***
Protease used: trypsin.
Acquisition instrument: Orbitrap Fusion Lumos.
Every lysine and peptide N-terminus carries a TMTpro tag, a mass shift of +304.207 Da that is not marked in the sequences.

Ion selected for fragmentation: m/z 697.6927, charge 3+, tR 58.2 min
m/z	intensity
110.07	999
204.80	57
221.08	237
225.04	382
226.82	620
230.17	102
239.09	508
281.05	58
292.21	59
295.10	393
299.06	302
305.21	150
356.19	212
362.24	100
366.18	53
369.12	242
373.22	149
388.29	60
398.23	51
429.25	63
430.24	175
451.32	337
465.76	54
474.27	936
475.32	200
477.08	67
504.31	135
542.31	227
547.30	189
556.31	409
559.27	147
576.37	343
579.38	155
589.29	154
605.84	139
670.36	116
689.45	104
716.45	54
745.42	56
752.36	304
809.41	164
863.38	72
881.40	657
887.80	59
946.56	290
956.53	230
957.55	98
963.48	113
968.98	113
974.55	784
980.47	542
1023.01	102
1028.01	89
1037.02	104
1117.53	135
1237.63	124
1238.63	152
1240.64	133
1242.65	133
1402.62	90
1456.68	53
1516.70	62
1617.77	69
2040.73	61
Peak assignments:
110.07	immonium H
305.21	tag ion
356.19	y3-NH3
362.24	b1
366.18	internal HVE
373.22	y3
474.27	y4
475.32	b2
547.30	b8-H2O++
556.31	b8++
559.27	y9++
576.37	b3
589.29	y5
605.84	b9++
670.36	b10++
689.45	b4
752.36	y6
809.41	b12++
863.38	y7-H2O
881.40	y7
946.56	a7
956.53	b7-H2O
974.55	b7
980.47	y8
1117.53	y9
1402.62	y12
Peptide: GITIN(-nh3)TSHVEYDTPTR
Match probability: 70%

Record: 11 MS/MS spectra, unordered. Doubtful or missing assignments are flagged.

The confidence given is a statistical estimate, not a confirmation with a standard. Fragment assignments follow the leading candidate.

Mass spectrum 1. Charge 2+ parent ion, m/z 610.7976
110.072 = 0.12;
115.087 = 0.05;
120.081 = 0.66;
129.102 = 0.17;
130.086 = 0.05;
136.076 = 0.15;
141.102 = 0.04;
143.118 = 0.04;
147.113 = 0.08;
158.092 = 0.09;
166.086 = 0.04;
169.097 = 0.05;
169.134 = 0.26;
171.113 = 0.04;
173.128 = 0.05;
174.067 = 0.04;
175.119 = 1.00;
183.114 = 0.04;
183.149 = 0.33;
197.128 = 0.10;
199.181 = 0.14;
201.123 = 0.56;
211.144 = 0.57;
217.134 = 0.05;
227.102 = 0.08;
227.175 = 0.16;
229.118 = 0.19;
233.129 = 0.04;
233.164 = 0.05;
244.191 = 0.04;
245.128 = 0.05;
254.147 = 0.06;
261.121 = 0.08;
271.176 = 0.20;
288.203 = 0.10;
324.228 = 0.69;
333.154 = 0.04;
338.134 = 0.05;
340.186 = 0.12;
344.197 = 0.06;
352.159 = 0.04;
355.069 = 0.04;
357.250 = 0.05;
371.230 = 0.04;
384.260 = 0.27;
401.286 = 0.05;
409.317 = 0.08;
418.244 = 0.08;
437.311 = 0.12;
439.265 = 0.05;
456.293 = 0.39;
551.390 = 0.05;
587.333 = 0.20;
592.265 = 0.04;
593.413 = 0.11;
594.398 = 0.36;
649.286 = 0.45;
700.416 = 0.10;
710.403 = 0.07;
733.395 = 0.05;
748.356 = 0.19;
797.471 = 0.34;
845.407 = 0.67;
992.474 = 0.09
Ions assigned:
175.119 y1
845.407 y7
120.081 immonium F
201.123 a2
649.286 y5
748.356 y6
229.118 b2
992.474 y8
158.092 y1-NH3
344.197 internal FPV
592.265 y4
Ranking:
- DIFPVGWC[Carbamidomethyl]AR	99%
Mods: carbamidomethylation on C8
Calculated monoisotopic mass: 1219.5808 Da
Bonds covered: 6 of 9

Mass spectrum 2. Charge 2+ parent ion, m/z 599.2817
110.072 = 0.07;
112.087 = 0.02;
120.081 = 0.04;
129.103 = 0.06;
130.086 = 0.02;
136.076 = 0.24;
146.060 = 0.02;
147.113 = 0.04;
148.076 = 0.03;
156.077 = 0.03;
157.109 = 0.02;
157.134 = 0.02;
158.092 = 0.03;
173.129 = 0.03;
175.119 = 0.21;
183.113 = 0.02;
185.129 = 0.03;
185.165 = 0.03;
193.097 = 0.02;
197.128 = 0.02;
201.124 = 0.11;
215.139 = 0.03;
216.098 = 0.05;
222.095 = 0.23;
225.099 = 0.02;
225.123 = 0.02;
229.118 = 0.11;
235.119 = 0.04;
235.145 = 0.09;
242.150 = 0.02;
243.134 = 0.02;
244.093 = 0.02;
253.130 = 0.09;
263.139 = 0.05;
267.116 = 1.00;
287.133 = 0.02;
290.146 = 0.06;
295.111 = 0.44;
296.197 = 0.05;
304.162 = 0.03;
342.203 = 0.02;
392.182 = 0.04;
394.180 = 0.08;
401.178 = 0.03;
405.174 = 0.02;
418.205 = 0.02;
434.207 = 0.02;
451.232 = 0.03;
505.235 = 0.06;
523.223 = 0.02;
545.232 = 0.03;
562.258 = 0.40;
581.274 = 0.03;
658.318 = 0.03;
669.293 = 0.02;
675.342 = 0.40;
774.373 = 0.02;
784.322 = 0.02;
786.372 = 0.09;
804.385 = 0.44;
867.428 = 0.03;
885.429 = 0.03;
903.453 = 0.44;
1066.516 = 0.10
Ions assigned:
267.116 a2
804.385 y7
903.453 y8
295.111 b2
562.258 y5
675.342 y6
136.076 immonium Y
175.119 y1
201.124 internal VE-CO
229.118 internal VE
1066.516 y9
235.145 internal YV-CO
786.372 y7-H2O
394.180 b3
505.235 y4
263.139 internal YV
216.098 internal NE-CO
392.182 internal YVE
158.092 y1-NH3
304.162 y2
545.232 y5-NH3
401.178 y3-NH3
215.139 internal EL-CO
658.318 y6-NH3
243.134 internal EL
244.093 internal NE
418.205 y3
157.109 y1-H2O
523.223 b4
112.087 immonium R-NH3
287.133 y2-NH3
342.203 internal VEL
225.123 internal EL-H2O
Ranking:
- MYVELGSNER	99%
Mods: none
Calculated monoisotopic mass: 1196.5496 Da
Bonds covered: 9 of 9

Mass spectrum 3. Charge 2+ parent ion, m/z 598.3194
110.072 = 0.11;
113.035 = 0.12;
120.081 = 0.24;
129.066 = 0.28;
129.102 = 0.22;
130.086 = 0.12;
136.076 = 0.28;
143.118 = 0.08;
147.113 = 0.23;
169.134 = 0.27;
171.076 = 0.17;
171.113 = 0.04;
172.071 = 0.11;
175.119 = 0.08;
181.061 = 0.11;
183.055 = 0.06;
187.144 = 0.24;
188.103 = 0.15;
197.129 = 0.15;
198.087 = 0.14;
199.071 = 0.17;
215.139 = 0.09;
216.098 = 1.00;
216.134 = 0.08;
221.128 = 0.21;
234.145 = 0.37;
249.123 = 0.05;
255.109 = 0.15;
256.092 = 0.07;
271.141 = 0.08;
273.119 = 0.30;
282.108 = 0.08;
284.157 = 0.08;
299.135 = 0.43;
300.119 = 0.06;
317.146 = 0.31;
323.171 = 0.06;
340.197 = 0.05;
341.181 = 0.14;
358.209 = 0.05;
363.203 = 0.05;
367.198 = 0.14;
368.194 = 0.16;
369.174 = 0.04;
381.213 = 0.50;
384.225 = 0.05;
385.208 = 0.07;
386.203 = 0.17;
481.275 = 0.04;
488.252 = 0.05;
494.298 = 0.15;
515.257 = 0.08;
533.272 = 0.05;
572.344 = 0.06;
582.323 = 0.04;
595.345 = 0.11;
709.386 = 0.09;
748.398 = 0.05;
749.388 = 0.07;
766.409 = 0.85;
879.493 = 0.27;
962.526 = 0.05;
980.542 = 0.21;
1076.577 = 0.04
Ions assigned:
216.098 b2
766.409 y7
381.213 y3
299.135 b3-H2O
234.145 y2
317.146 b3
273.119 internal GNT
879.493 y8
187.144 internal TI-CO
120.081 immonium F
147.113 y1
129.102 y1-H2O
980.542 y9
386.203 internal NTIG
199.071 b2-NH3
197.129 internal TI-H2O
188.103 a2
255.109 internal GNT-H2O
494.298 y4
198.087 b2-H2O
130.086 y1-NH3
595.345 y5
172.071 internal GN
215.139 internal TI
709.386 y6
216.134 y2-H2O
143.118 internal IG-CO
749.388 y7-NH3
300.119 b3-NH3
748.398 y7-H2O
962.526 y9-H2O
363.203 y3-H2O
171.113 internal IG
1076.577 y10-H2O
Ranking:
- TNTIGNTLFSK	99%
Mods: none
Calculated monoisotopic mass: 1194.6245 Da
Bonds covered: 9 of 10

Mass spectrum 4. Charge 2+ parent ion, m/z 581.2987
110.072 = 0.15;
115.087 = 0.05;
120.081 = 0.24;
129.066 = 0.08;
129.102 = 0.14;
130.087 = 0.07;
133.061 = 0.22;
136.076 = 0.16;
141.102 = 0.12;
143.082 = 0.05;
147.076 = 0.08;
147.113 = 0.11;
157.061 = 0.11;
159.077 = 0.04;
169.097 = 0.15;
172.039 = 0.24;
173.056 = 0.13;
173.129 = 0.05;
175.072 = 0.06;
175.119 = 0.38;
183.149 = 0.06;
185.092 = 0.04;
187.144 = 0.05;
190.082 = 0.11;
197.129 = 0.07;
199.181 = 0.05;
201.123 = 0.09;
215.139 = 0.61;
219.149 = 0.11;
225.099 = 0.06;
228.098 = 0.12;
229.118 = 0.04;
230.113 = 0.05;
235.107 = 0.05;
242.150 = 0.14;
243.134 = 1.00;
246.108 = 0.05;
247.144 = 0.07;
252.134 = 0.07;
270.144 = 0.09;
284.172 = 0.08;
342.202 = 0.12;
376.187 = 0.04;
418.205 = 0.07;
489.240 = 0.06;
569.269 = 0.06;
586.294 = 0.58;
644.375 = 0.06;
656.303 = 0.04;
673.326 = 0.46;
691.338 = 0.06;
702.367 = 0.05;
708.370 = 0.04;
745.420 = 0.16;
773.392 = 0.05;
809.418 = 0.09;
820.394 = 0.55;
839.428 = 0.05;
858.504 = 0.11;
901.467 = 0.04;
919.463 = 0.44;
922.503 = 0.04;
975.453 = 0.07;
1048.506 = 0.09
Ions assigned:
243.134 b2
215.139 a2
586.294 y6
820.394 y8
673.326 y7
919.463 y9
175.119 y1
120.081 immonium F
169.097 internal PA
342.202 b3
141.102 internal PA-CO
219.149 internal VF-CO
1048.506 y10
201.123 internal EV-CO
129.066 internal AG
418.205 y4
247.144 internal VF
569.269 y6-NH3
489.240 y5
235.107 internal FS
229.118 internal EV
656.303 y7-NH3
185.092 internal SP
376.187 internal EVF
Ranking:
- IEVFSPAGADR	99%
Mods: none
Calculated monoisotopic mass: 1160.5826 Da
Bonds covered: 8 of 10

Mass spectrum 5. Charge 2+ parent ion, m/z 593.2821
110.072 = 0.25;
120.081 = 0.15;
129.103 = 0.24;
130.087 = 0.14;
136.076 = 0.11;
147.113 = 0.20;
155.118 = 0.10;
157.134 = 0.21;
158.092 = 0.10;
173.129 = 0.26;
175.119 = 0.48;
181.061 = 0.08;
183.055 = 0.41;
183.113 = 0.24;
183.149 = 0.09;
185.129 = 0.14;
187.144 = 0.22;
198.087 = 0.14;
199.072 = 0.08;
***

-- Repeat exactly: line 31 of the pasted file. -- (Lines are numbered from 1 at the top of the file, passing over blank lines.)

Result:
477.08	67